THE JUGGLER OF NOTRE DAME
by anatole france
THERE lived in France, in the time of King Louis, a poor juggler, native of Compiègne, named Barnabas, who went through the cities making tricks of strength and skill. On market days he extended on the public square an old carpet, all worn out, and, after having attracted the children and idlers by pleasing phrases, which he had learned from an old juggler and of which he never changed anything, he assumed attitudes which were not natural, and he placed a pewter plate on his nose and balanced it there. The crowd looked at him at first with indifference.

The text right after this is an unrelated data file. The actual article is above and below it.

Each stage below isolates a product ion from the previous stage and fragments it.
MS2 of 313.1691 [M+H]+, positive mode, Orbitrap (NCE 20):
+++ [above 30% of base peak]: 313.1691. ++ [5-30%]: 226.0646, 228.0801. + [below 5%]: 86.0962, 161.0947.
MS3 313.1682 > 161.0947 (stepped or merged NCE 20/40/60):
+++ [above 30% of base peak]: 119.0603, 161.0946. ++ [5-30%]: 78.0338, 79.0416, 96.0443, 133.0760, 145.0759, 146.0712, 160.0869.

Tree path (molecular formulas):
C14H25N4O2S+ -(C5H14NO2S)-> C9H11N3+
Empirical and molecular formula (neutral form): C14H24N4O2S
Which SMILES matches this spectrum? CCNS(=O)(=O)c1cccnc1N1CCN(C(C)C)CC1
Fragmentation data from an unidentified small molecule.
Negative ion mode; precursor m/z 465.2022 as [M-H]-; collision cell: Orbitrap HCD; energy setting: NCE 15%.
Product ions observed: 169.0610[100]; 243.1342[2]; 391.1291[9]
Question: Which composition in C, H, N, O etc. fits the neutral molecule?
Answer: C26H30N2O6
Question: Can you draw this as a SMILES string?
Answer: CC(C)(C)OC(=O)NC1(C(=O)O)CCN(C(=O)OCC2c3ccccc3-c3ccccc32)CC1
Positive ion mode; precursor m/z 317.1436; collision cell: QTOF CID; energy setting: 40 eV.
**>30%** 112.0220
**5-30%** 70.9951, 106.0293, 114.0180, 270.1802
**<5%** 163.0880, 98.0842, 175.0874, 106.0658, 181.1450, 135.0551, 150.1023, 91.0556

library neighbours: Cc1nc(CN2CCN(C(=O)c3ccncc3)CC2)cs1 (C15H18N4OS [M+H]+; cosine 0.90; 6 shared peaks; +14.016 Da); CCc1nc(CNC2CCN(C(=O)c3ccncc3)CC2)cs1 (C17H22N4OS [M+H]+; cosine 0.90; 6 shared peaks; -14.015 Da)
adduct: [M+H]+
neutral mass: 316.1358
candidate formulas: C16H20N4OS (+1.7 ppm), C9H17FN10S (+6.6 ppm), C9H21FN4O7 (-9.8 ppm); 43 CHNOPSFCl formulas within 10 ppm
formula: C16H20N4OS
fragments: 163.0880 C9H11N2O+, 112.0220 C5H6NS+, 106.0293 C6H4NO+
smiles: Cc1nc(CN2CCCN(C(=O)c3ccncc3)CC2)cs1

But when, with hands and head on the ground, he threw in the air and caught with his feet six copper balls which shone in the sun, or when, throwing himself backward till his neck touched his heels, he gave to his body the form of a perfect wheel, and juggled, in that posture, with twelve knives, a murmur of admiration rose from the spectators, and pieces of money rained on the carpet.
Nevertheless, like most of those who live off